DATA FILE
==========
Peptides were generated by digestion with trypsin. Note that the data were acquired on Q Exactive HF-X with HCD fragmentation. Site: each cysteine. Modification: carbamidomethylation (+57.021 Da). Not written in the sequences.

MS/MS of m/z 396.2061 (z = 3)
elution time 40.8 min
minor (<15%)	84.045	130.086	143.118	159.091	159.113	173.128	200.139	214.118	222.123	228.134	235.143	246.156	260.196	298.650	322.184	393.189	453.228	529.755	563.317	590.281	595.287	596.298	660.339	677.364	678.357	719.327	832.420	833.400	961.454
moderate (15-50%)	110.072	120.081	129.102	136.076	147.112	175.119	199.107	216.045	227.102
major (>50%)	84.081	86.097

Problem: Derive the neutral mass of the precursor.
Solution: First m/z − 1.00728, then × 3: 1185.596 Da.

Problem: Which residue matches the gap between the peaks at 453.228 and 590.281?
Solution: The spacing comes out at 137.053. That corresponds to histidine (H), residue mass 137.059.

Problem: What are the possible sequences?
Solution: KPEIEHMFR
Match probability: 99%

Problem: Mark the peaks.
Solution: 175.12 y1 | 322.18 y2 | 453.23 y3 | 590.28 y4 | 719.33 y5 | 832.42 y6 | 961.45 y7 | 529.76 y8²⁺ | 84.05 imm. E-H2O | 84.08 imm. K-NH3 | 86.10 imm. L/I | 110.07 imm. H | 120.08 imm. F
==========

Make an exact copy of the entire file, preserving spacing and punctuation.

Peptides were generated by digestion with trypsin. Note that the data were acquired on Q Exactive HF-X with HCD fragmentation. Site: each cysteine. Modification: carbamidomethylation (+57.021 Da). Not written in the sequences.

MS/MS of m/z 396.2061 (z = 3)
elution time 40.8 min
minor (<15%)	84.045	130.086	143.118	159.091	159.113	173.128	200.139	214.118	222.123	228.134	235.143	246.156	260.196	298.650	322.184	393.189	453.228	529.755	563.317	590.281	595.287	596.298	660.339	677.364	678.357	719.327	832.420	833.400	961.454
moderate (15-50%)	110.072	120.081	129.102	136.076	147.112	175.119	199.107	216.045	227.102
major (>50%)	84.081	86.097

Problem: Derive the neutral mass of the precursor.
Solution: First m/z − 1.00728, then × 3: 1185.596 Da.

Problem: Which residue matches the gap between the peaks at 453.228 and 590.281?
Solution: The spacing comes out at 137.053. That corresponds to histidine (H), residue mass 137.059.

Problem: What are the possible sequences?
Solution: KPEIEHMFR
Match probability: 99%

Problem: Mark the peaks.
Solution: 175.12 y1 | 322.18 y2 | 453.23 y3 | 590.28 y4 | 719.33 y5 | 832.42 y6 | 961.45 y7 | 529.76 y8²⁺ | 84.05 imm. E-H2O | 84.08 imm. K-NH3 | 86.10 imm. L/I | 110.07 imm. H | 120.08 imm. F